Over the past couple of years I have kept a keen eye on recruitment advertisements for marketing staff in my local area. Many of these advertisements are wholly focused on digital marketing, in particular social media account management. It seems that many businesses in my area see social media as the main plank of their marketing activity. I suspect that they view social media as a cheap and easy way to market their business, often at the exclusion of more traditional marketing communications channels.
I also meet many individuals who offer services as social media account managers on a freelance basis. Often these individuals are good at the physical operation of social media platforms. Often however, they fail to grasp the strategic goals of social media use.
Now there is no doubt that in certain markets social media is an important marketing communications channels. If your target audience is consumers under the age of 40, and you are selling fashion or digital gadgets, social media is a perfect channel to deliver your marketing messages. If your target audience is pensioners or you are selling to a business audience, your use of social media has to be different.
I have also found that many of the local businesses using social media channels do not do so strategically. They have no underlying goal as to their use of social media beyond advertising their goods and services. They do not measure the outcomes of their social media use.
Social media has yet to be shown to be a good sales channel. Before using social media, you need to understand why you are using it as a marketing channel and you need to measure usage against predetermined goals.
The main of social media in marketing is not to directly advertise products. It is a two-way communications channel. You use social media to:
- Retain existing customers by moving them up the relationship ladder (from prospect to advocate or partner)
- To emphasise your Brand identity (brand personality)
- As a signpost to your website or to your physical locations
- to develop electronic word of mouth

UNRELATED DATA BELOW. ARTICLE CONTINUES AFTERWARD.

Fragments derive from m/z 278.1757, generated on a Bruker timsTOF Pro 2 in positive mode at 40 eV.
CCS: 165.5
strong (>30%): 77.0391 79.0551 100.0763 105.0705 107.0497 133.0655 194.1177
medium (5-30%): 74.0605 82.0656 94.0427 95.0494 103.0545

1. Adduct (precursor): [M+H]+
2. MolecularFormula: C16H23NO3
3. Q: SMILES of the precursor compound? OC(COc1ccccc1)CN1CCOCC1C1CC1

Recently, I have seen recruitment advertisements for marketing staff from firms operating in business to business markets. Again, there seems to be an over-riding need to use social media. Yet the target audiences for these businesses tend not to be individuals but discreet buying groups made up of a number of people who take purchasing decisions collectively. Social media tends to be communication from one individual to another, not an individual seeking a group to make a collective decision. Again, there is little evidence that social media is an effective channel in such circumstances and the use of more traditional marketing communications channels may prove more successful.
It is also misleading to think of social media channels as a cheap and easy communications route. To use social media effectively, often takes greater physical and financial resources than traditional marketing communications channels.
So if you are tempted by claims that social media is the answer to your marketing communications delivery, beware. Before jumping on the social media bandwagon, examine your target audience, define the purpose of your social media use and set clear goals and don’t expect miracles.
Over recent decades marketers have focused on perfecting mass marketing; selling highly standardised products to the masses. As a result they developed mass communications techniques to supports such strategies.
Companies would spend large quantities on mass media advertising, television or print. A single advertisement was able to reach millions of readers or viewers.
In recent years, marketing communications have changed. In fact the media industry has changed. Promotion has becomes the most altered part of the marketing mix.
Marketing managers have had to face the realities of the changing promotional and media landscape.
Consumers are changing. We live in a digital connected world where consumers are better informed and they are communications empowered. The recent Fake News crisis shows that consumers can be targeted almost on a personal basis and messages can be designed to fit with their preconceptions and beliefs (even if those preconceptions and beliefs are not true).
Consumers no longer rely solely on information provided by retailers and manufacturers. They can easily find other sources of information through the internet or through their peers.
Consumers can connect more easily and as a result peer pressure may form a greater element in purchase decisions. Consumer ‘tribes are fragmenting. This has created micro-segments in markets
Marketing strategies are changing. Mass markets have fragmented. Firms must now use focused micro-segmentation strategies. This has resulted in a move away from mass marketing strategies. Products are increasingly personalised. Henry Ford may have said of the Model T, “you can have any colour you like as long as it is black’. Compare that to the modern mini or the Brompton bicycle where consumers can ‘build’ their car or bike from a vast range of product options. The Mini has over 1600 product options from in-car accessories to choice of wheels. This means virtually every Mini that comes off the production line is unique.